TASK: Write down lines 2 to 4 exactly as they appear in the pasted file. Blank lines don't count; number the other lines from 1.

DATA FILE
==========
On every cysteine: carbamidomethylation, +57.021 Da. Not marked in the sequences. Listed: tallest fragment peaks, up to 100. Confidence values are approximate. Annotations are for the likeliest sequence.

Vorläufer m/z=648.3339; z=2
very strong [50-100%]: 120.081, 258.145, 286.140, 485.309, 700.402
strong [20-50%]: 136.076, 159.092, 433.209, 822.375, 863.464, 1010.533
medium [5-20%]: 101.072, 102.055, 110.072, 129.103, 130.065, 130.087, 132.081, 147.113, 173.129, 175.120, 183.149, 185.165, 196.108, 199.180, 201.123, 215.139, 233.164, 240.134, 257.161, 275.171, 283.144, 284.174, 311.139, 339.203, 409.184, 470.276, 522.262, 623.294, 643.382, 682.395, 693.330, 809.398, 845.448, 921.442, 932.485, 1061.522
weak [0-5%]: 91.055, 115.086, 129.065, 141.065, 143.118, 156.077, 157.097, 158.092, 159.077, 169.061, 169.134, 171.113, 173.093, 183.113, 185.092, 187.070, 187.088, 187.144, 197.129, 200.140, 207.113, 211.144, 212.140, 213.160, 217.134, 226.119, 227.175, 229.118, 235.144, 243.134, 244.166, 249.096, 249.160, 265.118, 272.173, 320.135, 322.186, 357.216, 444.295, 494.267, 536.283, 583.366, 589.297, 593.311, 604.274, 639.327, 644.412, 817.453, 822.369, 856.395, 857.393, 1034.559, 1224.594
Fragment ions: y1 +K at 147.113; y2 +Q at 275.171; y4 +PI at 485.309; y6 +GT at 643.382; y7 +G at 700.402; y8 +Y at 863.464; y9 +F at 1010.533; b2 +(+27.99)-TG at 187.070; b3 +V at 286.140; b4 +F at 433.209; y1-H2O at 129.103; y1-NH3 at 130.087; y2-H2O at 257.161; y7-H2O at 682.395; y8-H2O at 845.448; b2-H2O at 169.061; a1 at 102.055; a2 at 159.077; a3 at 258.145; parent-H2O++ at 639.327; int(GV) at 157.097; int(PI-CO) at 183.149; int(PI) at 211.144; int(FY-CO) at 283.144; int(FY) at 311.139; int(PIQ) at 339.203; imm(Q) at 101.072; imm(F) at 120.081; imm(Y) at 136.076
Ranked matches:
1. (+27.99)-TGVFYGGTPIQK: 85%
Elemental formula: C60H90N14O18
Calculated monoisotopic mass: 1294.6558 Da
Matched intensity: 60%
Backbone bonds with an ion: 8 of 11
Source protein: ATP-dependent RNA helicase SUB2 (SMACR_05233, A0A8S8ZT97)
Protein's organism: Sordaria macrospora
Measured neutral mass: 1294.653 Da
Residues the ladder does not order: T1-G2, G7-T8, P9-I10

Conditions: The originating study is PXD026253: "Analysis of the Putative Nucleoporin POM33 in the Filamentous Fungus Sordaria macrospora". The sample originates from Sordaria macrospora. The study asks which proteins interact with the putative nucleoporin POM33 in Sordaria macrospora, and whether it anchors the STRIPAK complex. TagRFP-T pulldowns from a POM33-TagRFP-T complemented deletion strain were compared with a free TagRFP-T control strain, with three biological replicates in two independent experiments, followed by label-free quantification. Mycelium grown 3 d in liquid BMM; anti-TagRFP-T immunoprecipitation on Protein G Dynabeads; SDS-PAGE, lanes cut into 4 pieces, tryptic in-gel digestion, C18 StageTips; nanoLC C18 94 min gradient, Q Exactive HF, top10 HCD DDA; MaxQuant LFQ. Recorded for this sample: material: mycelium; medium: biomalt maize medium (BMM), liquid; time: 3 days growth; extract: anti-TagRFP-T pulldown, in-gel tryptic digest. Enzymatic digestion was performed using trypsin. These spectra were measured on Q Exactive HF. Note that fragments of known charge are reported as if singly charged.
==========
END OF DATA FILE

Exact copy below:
Vorläufer m/z=648.3339; z=2
very strong [50-100%]: 120.081, 258.145, 286.140, 485.309, 700.402
strong [20-50%]: 136.076, 159.092, 433.209, 822.375, 863.464, 1010.533